Raffles rampant

The European enemy had been roundly trounced, but there were other powers in Java – the great native courts of the hinterland, Yogyakarta and Surakarta. Raffles decided that they constituted an unconscionable challenge to his authority.

By early 1812 he had decided that he needed to organise a crushing military defeat of one or other of these courts as ‘decisive proof to the Native Inhabitants of Java of the strength and determination of the British Government’.

In June that year he made his move, ordering an attack on Yogyakarta on the flimsy pretext of an uncovered correspondence discussing an uprising against the Europeans which had, in fact, been instigated by the Surakarta court.

Yogyakarta was the more significant of the two realms and, wrote Raffles, ‘the Sultan [of Yogyakarta] decidedly looks upon us as a less powerful people than the [Napoleonic] Government which proceeded us, and it becomes absolutely necessary for the tranquillity of the Country that he should be taught to think otherwise.’

If the conquest of Batavia had been a remarkable success for an outnumbered British force, the subsequent sacking of Yogyakarta was, on paper at least, a feat of almost superhuman status. On 20 June 1812, most of Britain’s military manpower was tied up in Sumatra, where Raffles had ordered a punitive expedition against the Palembang Sultanate. With just 1,200 men at his disposal, therefore, he now instructed Gillespie to launch an attack on the walled city of Yogyakarta, a place defended by some 10,000Javanese troops.

The storming of Yogyakarta

In truth, however, the turn of events was such an earth-shattering shock to the Javanese that their defence collapsed almost at once. Yogyakarta had inherited the mantle of past javanese kingdoms such as Mataram and Majapahit. It was a place of high protocol and of a complex Muslim-Javanese courtly culture that drew on an older Hindu and Buddhist heritage.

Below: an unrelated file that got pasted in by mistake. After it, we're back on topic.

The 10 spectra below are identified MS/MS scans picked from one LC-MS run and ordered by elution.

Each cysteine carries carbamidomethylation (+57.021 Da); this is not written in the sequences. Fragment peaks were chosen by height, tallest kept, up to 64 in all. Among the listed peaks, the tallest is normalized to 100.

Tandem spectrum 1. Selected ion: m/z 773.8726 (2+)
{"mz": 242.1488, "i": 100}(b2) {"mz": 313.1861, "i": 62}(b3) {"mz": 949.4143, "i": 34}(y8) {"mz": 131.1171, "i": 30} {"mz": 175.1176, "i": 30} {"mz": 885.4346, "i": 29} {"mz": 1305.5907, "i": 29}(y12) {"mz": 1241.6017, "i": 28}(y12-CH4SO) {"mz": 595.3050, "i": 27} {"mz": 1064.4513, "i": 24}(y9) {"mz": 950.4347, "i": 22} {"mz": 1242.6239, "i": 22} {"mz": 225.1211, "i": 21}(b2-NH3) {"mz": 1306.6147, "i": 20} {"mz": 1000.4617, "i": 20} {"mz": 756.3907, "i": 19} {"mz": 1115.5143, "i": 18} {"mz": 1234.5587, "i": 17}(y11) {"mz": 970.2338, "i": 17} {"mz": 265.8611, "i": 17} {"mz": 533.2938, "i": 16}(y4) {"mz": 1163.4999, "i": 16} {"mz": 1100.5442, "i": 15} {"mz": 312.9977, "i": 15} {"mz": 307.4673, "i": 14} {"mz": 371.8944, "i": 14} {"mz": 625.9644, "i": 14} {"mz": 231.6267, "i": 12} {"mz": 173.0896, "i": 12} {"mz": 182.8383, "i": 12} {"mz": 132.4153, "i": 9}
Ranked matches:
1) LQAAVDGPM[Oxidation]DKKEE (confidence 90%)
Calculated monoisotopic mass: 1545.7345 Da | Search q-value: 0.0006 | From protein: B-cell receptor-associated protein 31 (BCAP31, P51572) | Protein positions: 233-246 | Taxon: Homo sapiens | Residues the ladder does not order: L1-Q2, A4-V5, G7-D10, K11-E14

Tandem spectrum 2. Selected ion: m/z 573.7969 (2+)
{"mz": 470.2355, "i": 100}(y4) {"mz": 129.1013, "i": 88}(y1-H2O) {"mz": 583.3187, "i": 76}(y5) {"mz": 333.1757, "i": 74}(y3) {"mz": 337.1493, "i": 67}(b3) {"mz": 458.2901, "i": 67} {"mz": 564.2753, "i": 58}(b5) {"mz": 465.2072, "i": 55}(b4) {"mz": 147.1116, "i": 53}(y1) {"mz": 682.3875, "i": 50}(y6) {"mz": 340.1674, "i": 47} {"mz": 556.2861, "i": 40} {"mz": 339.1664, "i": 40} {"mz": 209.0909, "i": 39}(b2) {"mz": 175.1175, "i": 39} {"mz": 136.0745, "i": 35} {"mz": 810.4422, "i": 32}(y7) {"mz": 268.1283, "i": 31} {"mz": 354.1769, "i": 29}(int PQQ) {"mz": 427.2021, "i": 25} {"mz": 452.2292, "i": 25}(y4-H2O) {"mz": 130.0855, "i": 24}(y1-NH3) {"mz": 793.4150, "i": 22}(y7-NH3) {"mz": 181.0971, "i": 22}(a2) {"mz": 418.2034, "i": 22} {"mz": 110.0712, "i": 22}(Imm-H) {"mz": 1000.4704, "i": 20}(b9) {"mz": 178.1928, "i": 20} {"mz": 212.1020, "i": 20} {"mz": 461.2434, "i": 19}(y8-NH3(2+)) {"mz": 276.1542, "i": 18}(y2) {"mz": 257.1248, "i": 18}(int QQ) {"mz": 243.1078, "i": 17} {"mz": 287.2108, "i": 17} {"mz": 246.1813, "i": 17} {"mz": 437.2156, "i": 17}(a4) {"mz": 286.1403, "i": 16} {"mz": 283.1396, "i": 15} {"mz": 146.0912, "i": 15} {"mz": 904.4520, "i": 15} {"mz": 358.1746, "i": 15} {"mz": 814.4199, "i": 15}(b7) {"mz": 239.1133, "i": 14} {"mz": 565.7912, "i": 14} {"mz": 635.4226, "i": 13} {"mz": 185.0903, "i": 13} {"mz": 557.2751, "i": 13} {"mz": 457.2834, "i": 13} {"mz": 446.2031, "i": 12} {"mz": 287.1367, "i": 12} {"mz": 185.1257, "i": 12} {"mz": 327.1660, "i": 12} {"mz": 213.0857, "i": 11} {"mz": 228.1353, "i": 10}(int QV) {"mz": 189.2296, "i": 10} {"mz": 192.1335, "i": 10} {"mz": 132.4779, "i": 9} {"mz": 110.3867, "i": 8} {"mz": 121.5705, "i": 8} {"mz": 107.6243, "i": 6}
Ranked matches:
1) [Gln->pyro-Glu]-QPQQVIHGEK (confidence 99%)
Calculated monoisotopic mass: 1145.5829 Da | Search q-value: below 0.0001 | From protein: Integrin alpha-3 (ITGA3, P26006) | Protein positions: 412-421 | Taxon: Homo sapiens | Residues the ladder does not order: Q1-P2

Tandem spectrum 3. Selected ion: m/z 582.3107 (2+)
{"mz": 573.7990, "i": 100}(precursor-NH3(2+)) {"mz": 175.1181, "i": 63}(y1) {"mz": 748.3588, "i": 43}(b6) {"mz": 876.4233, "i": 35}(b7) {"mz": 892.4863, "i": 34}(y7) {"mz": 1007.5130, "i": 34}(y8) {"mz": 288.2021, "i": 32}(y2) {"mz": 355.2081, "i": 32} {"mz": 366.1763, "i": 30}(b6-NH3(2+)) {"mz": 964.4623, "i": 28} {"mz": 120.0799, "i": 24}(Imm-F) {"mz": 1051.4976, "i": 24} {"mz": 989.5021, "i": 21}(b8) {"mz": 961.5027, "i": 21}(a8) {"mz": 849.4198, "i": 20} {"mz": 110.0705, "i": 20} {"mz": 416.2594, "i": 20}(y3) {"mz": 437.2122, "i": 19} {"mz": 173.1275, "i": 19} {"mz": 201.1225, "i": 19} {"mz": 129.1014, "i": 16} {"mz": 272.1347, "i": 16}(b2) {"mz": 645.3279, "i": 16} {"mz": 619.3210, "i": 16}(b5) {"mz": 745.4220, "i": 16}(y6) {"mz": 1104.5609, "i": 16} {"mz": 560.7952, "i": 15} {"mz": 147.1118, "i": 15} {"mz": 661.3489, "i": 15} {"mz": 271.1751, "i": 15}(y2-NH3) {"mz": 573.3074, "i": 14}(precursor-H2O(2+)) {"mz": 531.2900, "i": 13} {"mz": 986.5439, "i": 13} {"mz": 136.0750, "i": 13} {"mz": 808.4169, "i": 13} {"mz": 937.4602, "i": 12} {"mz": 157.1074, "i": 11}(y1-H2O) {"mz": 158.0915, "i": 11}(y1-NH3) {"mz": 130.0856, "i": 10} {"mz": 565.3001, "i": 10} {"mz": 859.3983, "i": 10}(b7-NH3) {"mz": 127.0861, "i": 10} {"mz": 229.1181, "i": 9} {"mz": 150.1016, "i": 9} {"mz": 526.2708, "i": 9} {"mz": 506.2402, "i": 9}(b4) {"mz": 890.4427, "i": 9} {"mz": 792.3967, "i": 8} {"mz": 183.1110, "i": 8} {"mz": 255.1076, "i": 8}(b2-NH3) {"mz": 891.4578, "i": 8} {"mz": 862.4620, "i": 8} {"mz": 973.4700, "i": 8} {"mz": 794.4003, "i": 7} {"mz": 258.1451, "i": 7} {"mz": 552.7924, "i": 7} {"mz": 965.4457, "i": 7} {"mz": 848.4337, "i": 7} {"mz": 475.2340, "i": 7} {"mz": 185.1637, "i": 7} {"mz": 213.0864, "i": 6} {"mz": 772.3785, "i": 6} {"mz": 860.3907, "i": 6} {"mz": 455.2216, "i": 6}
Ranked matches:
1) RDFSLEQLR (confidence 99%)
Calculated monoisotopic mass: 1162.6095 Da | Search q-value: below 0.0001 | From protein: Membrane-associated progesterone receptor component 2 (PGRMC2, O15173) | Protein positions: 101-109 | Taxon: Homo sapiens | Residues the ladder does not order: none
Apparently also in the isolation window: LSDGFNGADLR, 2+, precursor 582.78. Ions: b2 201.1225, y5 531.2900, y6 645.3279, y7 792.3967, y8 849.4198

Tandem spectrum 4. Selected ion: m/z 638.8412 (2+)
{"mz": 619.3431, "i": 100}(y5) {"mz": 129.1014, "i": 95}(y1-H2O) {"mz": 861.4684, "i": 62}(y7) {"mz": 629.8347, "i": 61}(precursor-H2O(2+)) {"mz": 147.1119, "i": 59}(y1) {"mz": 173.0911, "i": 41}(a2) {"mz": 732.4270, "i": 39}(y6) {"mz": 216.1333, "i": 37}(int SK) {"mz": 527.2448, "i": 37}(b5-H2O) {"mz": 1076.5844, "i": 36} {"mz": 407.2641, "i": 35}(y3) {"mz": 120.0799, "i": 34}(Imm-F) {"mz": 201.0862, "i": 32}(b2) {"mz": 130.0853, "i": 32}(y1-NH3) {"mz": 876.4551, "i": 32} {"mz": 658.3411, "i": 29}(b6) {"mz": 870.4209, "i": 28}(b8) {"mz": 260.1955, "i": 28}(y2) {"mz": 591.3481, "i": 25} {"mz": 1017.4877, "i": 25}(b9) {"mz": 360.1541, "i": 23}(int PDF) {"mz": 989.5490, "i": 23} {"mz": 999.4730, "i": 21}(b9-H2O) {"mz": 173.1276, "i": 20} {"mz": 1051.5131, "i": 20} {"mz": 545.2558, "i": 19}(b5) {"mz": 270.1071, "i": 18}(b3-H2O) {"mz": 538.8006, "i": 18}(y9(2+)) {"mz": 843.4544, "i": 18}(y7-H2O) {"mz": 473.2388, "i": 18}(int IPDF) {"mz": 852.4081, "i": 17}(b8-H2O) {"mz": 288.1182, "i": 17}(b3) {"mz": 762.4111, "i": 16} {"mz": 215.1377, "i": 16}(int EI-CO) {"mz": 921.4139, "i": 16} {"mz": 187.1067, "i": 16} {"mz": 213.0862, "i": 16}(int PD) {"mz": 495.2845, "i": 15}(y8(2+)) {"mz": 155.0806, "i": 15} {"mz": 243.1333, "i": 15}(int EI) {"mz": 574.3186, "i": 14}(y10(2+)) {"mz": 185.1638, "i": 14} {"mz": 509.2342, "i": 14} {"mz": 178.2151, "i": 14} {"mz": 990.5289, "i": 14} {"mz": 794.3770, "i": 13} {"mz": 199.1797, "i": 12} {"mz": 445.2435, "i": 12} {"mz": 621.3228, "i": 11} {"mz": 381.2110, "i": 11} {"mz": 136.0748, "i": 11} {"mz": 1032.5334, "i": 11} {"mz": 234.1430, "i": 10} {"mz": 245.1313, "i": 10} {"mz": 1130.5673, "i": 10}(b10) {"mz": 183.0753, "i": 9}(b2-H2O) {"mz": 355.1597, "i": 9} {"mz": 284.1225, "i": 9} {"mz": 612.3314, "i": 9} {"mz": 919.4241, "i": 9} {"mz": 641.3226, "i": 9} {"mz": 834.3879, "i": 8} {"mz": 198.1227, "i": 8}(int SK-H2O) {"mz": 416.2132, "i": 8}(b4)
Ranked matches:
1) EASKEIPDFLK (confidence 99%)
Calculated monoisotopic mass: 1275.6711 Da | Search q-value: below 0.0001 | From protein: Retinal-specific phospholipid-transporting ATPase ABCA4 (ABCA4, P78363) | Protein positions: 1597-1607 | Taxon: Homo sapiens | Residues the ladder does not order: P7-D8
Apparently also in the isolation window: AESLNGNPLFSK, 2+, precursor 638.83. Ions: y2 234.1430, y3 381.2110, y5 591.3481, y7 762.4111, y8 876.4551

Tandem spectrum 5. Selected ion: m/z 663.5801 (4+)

During the previous two centuries, conflicts between the Dutch and the Javanese courts had been typified by formalized posturing and brinkmanship, and had then usually been resolved through face-saving diplomacy. The Sultan of Yogyakarta, Hamengkubuwono II, had never believed that the British would really attack, and once the sepoys began to surge over the walls his court descended into panic. As one Javanese prince, Arya Panular, noted, ‘In battle [the British] were irresistible… they were as though protected by the very angels and they struck terror into men’s hearts.’

The assault began at dawn, and by 9am it was all over. Though they had been outnumbered by almost ten to one, the British lost just 23 men. The Sultan was arrested and exiled, and the victors fell to enthusiastic looting of the city. Gillespie took away personal booty valued at GBP 15,000 (half a million, in modern terms) while Raffles and the British resident at Yogyakarta, John Crawfurd, stole the entire contents of the court archives. The following afternoon the Crown Prince was placed on the throne as a British puppet, and during the coronation the courtiers were forced to kiss Raffles’ knees in the ultimate Javanese act of subjugation.